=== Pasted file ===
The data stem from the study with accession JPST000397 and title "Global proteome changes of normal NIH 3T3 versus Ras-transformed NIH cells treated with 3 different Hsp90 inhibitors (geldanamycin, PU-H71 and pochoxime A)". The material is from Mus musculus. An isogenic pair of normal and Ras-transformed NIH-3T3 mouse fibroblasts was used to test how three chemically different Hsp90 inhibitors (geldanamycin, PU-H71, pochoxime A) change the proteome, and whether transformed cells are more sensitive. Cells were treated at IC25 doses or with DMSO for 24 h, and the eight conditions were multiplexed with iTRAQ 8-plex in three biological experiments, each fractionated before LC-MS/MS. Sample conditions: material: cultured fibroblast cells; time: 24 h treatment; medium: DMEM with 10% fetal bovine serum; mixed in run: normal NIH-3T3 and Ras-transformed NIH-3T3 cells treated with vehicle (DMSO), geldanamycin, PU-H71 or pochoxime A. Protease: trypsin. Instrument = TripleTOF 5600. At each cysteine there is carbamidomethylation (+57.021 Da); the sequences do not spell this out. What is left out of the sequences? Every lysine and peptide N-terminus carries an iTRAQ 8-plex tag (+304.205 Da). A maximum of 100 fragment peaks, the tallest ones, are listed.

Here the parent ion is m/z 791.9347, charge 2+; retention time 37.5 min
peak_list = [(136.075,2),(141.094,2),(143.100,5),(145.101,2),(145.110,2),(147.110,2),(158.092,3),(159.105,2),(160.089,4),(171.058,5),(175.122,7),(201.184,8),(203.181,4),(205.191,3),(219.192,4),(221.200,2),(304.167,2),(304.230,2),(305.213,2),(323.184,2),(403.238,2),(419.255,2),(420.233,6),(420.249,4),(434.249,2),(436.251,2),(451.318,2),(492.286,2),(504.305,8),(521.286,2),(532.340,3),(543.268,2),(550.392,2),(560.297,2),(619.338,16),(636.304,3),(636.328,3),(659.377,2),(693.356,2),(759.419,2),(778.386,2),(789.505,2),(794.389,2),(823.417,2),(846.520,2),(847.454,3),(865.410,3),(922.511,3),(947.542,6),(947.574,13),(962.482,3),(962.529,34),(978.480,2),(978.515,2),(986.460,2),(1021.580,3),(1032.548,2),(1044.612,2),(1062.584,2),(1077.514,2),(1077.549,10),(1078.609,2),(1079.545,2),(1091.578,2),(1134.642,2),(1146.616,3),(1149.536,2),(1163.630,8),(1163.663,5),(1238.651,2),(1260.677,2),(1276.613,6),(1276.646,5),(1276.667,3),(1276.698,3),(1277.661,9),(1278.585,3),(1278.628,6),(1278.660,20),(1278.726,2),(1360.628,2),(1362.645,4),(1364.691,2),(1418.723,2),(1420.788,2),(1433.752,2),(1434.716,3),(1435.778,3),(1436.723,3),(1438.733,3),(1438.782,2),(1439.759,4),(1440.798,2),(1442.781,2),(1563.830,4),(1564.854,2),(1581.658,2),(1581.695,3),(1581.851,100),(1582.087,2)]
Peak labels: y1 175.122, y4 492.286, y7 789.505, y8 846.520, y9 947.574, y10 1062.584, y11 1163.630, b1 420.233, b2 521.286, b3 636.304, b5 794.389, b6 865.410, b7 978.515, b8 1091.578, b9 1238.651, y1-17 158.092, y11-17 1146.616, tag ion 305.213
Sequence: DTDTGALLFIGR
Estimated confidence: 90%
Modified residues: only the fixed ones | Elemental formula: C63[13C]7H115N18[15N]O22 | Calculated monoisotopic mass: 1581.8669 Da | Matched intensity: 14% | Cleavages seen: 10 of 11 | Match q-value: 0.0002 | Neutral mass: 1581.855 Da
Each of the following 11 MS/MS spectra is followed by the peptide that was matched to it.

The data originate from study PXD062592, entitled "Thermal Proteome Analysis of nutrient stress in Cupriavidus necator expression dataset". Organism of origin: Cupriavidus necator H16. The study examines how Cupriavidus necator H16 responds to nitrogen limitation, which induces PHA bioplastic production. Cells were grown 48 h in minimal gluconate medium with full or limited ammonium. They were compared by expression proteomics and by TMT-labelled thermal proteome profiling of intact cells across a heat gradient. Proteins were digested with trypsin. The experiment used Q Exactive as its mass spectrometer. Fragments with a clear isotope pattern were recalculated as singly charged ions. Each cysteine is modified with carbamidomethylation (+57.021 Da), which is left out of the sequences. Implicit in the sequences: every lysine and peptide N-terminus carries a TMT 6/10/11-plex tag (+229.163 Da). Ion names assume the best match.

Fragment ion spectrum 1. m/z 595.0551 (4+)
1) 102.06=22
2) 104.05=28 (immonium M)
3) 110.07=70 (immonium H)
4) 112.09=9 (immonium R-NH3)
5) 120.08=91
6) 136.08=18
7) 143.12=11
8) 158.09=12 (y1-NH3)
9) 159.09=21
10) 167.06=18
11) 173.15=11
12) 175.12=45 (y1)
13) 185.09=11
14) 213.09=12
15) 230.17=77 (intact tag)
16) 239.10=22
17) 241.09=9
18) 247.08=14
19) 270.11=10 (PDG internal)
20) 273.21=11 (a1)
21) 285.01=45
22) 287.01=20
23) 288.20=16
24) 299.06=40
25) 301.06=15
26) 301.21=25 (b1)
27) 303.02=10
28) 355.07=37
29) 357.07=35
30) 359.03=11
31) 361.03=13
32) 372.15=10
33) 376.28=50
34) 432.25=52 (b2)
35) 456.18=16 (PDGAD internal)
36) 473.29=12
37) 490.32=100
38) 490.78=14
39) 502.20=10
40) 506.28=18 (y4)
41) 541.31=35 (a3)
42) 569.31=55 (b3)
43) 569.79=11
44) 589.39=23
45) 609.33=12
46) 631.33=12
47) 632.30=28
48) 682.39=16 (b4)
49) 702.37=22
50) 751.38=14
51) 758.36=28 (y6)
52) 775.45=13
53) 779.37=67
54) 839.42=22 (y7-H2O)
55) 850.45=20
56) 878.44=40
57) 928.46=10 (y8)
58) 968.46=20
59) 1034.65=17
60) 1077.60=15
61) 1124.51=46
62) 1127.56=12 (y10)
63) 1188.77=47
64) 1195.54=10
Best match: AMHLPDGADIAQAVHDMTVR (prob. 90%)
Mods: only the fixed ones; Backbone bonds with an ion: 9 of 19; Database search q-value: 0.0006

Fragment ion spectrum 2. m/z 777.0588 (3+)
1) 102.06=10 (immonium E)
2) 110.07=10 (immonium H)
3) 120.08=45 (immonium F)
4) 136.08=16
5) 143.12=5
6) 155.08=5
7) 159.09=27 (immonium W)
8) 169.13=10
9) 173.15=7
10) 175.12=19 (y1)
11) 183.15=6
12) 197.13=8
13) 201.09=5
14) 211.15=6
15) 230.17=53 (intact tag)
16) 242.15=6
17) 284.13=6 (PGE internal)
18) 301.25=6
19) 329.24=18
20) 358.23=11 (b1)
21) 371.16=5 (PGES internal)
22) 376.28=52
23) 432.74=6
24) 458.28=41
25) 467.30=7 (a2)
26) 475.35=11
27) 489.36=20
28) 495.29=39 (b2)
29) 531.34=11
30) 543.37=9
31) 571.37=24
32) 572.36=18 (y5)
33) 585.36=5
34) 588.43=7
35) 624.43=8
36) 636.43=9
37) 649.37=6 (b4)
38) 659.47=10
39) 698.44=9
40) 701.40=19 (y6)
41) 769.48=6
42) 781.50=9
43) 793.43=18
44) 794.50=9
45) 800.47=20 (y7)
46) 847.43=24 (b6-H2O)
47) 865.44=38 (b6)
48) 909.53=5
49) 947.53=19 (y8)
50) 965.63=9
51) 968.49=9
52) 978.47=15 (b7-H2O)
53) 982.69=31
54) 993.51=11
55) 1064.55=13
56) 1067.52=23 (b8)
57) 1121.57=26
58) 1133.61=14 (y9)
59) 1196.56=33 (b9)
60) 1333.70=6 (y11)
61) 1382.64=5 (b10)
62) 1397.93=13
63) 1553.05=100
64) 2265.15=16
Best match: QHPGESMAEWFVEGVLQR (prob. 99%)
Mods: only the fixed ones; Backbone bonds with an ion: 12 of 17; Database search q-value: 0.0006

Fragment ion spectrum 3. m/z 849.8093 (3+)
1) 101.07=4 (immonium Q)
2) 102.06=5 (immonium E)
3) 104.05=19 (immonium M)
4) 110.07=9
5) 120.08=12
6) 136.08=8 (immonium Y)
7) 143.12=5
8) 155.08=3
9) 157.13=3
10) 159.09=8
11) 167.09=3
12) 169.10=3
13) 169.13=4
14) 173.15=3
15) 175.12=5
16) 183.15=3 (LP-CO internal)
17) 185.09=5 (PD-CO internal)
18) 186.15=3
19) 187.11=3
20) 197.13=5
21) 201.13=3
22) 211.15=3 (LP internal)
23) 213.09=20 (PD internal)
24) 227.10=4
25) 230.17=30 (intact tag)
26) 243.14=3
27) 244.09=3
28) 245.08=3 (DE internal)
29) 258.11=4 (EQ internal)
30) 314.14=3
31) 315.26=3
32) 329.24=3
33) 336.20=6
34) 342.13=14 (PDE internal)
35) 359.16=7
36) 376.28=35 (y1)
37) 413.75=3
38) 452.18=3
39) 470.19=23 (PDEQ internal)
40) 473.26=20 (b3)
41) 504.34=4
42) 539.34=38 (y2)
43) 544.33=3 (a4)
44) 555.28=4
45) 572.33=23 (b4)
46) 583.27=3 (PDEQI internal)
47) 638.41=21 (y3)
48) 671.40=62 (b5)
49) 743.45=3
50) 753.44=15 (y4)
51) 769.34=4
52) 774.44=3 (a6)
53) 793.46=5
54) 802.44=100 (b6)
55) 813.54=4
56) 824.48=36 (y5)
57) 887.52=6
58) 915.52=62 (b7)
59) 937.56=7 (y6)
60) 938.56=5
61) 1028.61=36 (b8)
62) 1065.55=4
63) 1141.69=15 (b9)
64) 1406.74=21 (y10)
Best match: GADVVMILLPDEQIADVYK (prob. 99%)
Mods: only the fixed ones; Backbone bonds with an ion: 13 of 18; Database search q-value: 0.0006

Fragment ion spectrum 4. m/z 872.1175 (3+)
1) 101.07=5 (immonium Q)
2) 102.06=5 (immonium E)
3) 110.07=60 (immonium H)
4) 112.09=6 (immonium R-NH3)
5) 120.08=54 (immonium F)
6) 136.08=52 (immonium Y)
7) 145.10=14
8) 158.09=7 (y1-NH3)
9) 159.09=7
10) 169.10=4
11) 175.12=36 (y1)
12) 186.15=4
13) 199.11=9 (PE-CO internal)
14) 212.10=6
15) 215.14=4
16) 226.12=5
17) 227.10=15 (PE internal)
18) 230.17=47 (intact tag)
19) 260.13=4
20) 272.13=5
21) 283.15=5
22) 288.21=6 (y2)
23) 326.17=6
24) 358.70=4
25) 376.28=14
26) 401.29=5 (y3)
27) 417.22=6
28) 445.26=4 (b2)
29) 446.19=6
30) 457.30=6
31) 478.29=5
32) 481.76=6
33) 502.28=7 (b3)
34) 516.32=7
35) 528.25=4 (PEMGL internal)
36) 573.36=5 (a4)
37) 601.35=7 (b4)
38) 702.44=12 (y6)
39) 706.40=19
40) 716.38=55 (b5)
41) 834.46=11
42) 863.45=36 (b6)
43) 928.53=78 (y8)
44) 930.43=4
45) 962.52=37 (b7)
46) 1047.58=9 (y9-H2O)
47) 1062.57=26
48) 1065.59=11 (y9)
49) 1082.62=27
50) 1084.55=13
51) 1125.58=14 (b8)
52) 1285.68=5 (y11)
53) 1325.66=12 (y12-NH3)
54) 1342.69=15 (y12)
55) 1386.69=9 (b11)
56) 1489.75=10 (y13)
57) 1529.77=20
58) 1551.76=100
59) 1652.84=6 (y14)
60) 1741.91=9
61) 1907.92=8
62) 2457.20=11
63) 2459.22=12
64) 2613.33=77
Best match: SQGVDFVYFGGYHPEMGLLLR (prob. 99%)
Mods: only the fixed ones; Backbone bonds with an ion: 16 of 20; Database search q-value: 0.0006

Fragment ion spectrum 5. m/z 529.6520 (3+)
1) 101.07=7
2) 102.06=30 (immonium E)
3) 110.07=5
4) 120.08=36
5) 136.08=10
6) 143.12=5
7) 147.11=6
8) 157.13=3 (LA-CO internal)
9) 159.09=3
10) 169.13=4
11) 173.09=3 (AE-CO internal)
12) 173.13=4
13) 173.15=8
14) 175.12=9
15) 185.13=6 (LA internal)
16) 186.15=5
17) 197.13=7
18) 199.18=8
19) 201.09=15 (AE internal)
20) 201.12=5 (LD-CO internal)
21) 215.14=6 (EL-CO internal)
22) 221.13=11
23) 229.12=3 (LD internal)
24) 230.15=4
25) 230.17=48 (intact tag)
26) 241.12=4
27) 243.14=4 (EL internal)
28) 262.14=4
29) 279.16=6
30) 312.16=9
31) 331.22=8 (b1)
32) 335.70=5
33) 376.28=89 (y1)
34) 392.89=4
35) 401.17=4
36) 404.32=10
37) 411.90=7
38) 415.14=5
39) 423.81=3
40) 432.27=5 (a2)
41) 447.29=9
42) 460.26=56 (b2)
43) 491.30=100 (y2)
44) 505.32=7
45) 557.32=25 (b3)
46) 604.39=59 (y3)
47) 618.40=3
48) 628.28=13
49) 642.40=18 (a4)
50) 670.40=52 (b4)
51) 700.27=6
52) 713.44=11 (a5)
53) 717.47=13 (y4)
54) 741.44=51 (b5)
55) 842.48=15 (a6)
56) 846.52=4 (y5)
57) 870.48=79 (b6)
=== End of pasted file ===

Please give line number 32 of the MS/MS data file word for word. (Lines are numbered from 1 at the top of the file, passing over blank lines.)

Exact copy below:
22) 287.01=20